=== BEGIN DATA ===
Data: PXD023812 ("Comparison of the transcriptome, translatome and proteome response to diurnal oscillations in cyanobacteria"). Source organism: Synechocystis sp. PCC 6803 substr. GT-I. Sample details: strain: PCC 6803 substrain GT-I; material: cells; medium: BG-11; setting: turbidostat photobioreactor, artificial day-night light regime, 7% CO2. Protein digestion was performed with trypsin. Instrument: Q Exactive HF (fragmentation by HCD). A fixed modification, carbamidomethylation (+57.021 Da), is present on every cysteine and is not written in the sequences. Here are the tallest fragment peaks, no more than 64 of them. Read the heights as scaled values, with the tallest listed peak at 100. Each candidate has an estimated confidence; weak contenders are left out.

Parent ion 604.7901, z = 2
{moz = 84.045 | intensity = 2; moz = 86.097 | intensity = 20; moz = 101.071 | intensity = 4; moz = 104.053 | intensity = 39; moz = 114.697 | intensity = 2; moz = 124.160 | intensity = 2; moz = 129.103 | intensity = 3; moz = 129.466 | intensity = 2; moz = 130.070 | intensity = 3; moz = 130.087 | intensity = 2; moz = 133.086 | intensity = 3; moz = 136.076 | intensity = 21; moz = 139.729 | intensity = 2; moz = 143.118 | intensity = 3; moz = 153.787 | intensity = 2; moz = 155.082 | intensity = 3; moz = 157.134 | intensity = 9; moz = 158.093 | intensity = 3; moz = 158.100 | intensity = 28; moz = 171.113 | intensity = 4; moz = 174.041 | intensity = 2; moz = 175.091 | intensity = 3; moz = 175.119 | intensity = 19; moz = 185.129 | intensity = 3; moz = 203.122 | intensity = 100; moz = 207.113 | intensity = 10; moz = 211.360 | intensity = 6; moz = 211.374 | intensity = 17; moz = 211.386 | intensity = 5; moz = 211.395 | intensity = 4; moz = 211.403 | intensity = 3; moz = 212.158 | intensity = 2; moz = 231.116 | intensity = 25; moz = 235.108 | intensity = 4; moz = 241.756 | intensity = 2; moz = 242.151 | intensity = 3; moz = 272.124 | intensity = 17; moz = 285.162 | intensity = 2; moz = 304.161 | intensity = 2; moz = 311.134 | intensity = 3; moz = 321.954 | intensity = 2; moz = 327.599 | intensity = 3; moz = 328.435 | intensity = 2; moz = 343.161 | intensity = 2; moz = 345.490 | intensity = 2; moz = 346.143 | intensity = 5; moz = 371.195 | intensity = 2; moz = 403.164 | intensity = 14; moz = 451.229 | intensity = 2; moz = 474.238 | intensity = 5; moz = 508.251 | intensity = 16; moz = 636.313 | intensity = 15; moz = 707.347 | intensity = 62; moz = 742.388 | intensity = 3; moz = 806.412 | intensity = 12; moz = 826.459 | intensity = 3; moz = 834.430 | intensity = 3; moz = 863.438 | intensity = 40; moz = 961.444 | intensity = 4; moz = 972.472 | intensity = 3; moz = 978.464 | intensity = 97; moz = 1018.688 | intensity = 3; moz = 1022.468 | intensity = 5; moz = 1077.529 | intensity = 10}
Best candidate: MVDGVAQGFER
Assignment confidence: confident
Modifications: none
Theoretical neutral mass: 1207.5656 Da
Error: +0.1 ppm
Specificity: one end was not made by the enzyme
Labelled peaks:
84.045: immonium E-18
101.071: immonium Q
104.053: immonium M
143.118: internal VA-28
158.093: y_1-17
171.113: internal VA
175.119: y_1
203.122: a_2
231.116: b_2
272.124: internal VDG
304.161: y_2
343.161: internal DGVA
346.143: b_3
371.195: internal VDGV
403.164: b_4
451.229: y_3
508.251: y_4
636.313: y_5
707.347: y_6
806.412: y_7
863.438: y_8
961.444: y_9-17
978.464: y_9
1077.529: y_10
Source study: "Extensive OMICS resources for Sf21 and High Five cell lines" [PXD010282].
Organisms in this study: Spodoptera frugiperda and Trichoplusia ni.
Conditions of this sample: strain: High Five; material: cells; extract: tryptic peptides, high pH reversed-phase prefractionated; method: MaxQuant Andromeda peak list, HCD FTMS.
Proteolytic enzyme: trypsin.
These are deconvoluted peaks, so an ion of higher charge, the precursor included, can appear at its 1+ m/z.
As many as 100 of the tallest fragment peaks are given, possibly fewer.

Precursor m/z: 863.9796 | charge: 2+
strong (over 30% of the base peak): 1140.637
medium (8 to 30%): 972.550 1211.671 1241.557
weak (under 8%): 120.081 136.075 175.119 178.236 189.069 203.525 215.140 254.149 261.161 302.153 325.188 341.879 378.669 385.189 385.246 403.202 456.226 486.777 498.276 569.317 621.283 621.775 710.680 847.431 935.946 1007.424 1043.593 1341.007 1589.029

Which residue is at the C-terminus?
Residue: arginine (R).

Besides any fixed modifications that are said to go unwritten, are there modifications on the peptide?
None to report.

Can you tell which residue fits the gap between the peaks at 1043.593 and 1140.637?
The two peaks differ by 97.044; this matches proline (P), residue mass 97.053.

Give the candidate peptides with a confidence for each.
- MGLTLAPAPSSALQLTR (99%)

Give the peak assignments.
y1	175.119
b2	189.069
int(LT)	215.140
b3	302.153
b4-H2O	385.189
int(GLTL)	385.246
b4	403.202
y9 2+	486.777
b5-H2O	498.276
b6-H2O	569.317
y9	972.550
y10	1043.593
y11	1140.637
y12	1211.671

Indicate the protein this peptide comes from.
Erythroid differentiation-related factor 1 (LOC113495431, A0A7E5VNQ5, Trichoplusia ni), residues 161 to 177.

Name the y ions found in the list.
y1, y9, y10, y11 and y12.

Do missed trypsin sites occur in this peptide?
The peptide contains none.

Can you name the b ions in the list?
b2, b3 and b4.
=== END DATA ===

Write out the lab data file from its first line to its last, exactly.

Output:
Data: PXD023812 ("Comparison of the transcriptome, translatome and proteome response to diurnal oscillations in cyanobacteria"). Source organism: Synechocystis sp. PCC 6803 substr. GT-I. Sample details: strain: PCC 6803 substrain GT-I; material: cells; medium: BG-11; setting: turbidostat photobioreactor, artificial day-night light regime, 7% CO2. Protein digestion was performed with trypsin. Instrument: Q Exactive HF (fragmentation by HCD). A fixed modification, carbamidomethylation (+57.021 Da), is present on every cysteine and is not written in the sequences. Here are the tallest fragment peaks, no more than 64 of them. Read the heights as scaled values, with the tallest listed peak at 100. Each candidate has an estimated confidence; weak contenders are left out.

Parent ion 604.7901, z = 2
{moz = 84.045 | intensity = 2; moz = 86.097 | intensity = 20; moz = 101.071 | intensity = 4; moz = 104.053 | intensity = 39; moz = 114.697 | intensity = 2; moz = 124.160 | intensity = 2; moz = 129.103 | intensity = 3; moz = 129.466 | intensity = 2; moz = 130.070 | intensity = 3; moz = 130.087 | intensity = 2; moz = 133.086 | intensity = 3; moz = 136.076 | intensity = 21; moz = 139.729 | intensity = 2; moz = 143.118 | intensity = 3; moz = 153.787 | intensity = 2; moz = 155.082 | intensity = 3; moz = 157.134 | intensity = 9; moz = 158.093 | intensity = 3; moz = 158.100 | intensity = 28; moz = 171.113 | intensity = 4; moz = 174.041 | intensity = 2; moz = 175.091 | intensity = 3; moz = 175.119 | intensity = 19; moz = 185.129 | intensity = 3; moz = 203.122 | intensity = 100; moz = 207.113 | intensity = 10; moz = 211.360 | intensity = 6; moz = 211.374 | intensity = 17; moz = 211.386 | intensity = 5; moz = 211.395 | intensity = 4; moz = 211.403 | intensity = 3; moz = 212.158 | intensity = 2; moz = 231.116 | intensity = 25; moz = 235.108 | intensity = 4; moz = 241.756 | intensity = 2; moz = 242.151 | intensity = 3; moz = 272.124 | intensity = 17; moz = 285.162 | intensity = 2; moz = 304.161 | intensity = 2; moz = 311.134 | intensity = 3; moz = 321.954 | intensity = 2; moz = 327.599 | intensity = 3; moz = 328.435 | intensity = 2; moz = 343.161 | intensity = 2; moz = 345.490 | intensity = 2; moz = 346.143 | intensity = 5; moz = 371.195 | intensity = 2; moz = 403.164 | intensity = 14; moz = 451.229 | intensity = 2; moz = 474.238 | intensity = 5; moz = 508.251 | intensity = 16; moz = 636.313 | intensity = 15; moz = 707.347 | intensity = 62; moz = 742.388 | intensity = 3; moz = 806.412 | intensity = 12; moz = 826.459 | intensity = 3; moz = 834.430 | intensity = 3; moz = 863.438 | intensity = 40; moz = 961.444 | intensity = 4; moz = 972.472 | intensity = 3; moz = 978.464 | intensity = 97; moz = 1018.688 | intensity = 3; moz = 1022.468 | intensity = 5; moz = 1077.529 | intensity = 10}
Best candidate: MVDGVAQGFER
Assignment confidence: confident
Modifications: none
Theoretical neutral mass: 1207.5656 Da
Error: +0.1 ppm
Specificity: one end was not made by the enzyme
Labelled peaks:
84.045: immonium E-18
101.071: immonium Q
104.053: immonium M
143.118: internal VA-28
158.093: y_1-17
171.113: internal VA
175.119: y_1
203.122: a_2
231.116: b_2
272.124: internal VDG
304.161: y_2
343.161: internal DGVA
346.143: b_3
371.195: internal VDGV
403.164: b_4
451.229: y_3
508.251: y_4
636.313: y_5
707.347: y_6
806.412: y_7
863.438: y_8
961.444: y_9-17
978.464: y_9
1077.529: y_10
Source study: "Extensive OMICS resources for Sf21 and High Five cell lines" [PXD010282].
Organisms in this study: Spodoptera frugiperda and Trichoplusia ni.
Conditions of this sample: strain: High Five; material: cells; extract: tryptic peptides, high pH reversed-phase prefractionated; method: MaxQuant Andromeda peak list, HCD FTMS.
Proteolytic enzyme: trypsin.
These are deconvoluted peaks, so an ion of higher charge, the precursor included, can appear at its 1+ m/z.
As many as 100 of the tallest fragment peaks are given, possibly fewer.

Precursor m/z: 863.9796 | charge: 2+
strong (over 30% of the base peak): 1140.637
medium (8 to 30%): 972.550 1211.671 1241.557
weak (under 8%): 120.081 136.075 175.119 178.236 189.069 203.525 215.140 254.149 261.161 302.153 325.188 341.879 378.669 385.189 385.246 403.202 456.226 486.777 498.276 569.317 621.283 621.775 710.680 847.431 935.946 1007.424 1043.593 1341.007 1589.029

Which residue is at the C-terminus?
Residue: arginine (R).

Besides any fixed modifications that are said to go unwritten, are there modifications on the peptide?
None to report.

Can you tell which residue fits the gap between the peaks at 1043.593 and 1140.637?
The two peaks differ by 97.044; this matches proline (P), residue mass 97.053.

Give the candidate peptides with a confidence for each.
- MGLTLAPAPSSALQLTR (99%)

Give the peak assignments.
y1	175.119
b2	189.069
int(LT)	215.140
b3	302.153
b4-H2O	385.189
int(GLTL)	385.246
b4	403.202
y9 2+	486.777
b5-H2O	498.276
b6-H2O	569.317
y9	972.550
y10	1043.593
y11	1140.637
y12	1211.671

Indicate the protein this peptide comes from.
Erythroid differentiation-related factor 1 (LOC113495431, A0A7E5VNQ5, Trichoplusia ni), residues 161 to 177.

Name the y ions found in the list.
y1, y9, y10, y11 and y12.

Do missed trypsin sites occur in this peptide?
The peptide contains none.

Can you name the b ions in the list?
b2, b3 and b4.